Stem Cells to Prevent and Reverse Disability in Multiple Sclerosis

Associate Professor Tomas Kalincik

Professor Tomas Kalincik

University of Melbourne, VIC

| A cure via repair and regeneration | Immunology | Project | 2023 | Investigator Led Research |
SUPPORT PROJECTS WITH THIS RESEARCH FOCUS

Summary

Chemotherapy with autologous hematopoietic stem cell transplantation (AHSCT) is occasionally being used to treat aggressive forms of multiple sclerosis (MS). However, it is unclear how its effectiveness compares to standard MS therapies.  

In this project, Professor Kalincik will use one of the largest international datasets to compare the effectiveness of stem cell transplantation with the most effective MS therapies.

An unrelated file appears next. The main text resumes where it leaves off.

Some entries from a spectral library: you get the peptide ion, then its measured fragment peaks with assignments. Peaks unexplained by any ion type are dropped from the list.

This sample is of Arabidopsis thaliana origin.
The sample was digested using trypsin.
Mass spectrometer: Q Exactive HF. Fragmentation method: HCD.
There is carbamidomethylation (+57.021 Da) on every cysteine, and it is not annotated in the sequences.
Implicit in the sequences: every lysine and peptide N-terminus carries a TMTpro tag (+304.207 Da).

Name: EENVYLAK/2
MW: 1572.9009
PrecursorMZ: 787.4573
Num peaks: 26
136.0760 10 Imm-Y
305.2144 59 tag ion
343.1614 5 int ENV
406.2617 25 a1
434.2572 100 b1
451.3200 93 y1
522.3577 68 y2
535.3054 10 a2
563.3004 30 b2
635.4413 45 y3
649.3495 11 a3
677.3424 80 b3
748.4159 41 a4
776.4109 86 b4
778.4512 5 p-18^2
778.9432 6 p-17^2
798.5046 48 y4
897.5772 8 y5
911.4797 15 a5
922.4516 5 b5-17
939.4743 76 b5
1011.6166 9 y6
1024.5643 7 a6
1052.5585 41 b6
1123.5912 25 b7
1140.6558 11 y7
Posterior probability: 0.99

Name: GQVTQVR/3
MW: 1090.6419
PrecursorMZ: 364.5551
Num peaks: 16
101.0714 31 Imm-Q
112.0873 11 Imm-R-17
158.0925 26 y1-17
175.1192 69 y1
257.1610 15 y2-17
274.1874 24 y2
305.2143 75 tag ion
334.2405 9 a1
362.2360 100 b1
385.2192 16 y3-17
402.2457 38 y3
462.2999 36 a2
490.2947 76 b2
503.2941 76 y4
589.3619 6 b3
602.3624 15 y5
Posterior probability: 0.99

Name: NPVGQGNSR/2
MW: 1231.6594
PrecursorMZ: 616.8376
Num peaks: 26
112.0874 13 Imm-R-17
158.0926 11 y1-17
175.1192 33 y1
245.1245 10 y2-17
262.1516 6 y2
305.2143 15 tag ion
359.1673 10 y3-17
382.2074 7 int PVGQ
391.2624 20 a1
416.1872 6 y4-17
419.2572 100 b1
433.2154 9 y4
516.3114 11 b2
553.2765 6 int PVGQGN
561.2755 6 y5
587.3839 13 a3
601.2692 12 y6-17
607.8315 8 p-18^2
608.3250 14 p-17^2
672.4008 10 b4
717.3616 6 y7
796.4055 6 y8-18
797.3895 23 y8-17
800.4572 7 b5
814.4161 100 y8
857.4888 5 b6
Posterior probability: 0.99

The project will compare treatment outcomes in AHSCT vs. B-cell depleting therapies (ocrelizumab, rituximab) and immune reconstitution therapy (cladribine).  

The team will also explore individual determinants of response to AHSCT. Finally, they will compare different AHSCT conditioning regimens.  

This knowledge will enable informed use of stem cell transplantation in the treatment of MS. 

Updated: 22 February, 2023

Stages of the research process

Fundamental laboratory
Research

Laboratory research that investigates scientific theories behind the possible causes, disease progression, ways to diagnose and better treat MS.

Lab to clinic timeline: 10+ years
Translational
Research

Research that builds on fundamental scientific research to develop new therapies, medical procedures or diagnostics and advances it closer to the clinic.

Lab to clinic timeline: 5+ years
Clinical Studies
and Clinical Trials

Clinical research is the culmination of fundamental and translational research turning those research discoveries into treatments and interventions for people with MS.

Lab to clinic timeline: 1-5 years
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Stem Cells to Prevent and Reverse Disability in Multiple Sclerosis